CHAPTER 0
Introduction and Some Salient
Features of the Model Hamiltonian
The search for and study of invariant manifolds is a long established and by now
traditional part of dynamical system theory. In the more restricted but particularly
difficult setting of canonical perturbation theory, the relevance of this approach was
very much enhanced by the discovery of the connection of the splitting of invariant
manifolds with a possible form of global instability in the near-integrable multidi-
mensional Hamiltonian systems. Since this connection was established by V.Arnold
in his famous 1964 note ([Al]) progress has been rather slow and sometimes con-
fused in this difficult area. We hope the reader may get some feeling of the state of
affairs by following the present text and the reading suggestions we have included
all along, particularly of course about the splitting problem, which forms only a
small and perhaps not even unavoidable part of the more general and geometric
question of the global instability. We are not going to try to give an overview of all
the trends and motivations in this introduction. We notice however that the end of
this introduction can offer some clues on the splitting problem and that the closing
sections of Chapters 2 and 3 (§2.6 and §3.7) are partly of expository and indeed
historical nature and can hopefully be used as active surveys of some parts of the
subject.
The present article started in part from the desire to clarify certain basic issues
connected with the splitting of invariant manifolds in the higher dimensional case,
essentially by injecting more geometry into problems which are partly analytic in
essence but do benefit from the introduction of some symplectic geometry, as we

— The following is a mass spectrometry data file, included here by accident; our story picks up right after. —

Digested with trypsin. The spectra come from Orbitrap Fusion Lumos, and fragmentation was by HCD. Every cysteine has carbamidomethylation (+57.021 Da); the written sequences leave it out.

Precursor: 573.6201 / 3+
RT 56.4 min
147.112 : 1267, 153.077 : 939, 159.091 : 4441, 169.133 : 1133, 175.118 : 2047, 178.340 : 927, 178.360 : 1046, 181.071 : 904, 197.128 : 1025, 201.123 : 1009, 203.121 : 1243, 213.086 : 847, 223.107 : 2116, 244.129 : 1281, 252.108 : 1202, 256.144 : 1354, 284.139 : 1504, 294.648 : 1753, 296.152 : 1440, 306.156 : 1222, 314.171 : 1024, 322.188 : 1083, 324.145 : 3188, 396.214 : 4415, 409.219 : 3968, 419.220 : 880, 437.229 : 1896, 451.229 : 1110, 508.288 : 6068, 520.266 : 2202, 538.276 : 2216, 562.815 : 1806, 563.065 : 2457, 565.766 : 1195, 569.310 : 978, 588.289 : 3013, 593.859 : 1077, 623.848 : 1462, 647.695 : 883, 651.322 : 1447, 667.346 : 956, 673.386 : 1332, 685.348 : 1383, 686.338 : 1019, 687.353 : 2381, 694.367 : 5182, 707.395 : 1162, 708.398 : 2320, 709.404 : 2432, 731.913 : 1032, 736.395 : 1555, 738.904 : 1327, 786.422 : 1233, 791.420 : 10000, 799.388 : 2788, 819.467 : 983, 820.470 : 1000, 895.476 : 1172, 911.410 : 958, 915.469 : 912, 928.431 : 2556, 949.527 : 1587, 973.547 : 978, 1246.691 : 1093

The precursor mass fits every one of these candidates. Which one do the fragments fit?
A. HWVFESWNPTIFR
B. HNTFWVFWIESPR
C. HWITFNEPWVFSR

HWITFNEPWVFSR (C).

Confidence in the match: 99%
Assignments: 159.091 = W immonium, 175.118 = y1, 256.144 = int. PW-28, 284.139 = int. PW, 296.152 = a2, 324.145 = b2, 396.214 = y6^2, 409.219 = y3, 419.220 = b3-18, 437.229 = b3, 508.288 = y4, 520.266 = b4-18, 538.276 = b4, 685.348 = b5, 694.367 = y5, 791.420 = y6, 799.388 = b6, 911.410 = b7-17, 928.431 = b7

hope will be apparent below. All the more because the problem of global instability
("Arnold diffusion") does indeed require a rather global geometric viewpoint, so
that it seems only natural to start with geometrizing the local situation as much as
possible. Moreover many salient features of this local situation are already apparent
in a deceptively simple-looking problem embodied in the model Hamiltonian (*)
described towards the end of this introduction, which generalizes Arnold's original
example and may serve as a guide into more general situations.
As the reader may have guessed, the present paper is not really meant to be
introductory, and we do occasionally assume some familiarity with the subject on
her or his part. Again the necessary information can easily be gathered from the
reading of recent—or less recent—papers, to which we will point along the way.
Each chapter is provided with its own more specific introduction, which is why this
general introduction has been kept to a minimum. All along we have tried to stress
and sometimes recall some basic and important ideas, occasionally indulging in
some story telling in order to present these ideas in a perhaps more vivid way. This
is in particular at the expense of "effectivity". We have made almost no effort to
compute or estimate most of the constants which appear, although careful reading
will reveal that this is usually painfully but easily doable. We have also at times
been sketchy in the exposition of essentially routine proofs.
We now briefly sketch the content of the paper and then detail some features
of the model problem. Our primary object of study is the splitting of the invariant
Received by the editor July 1, 2000.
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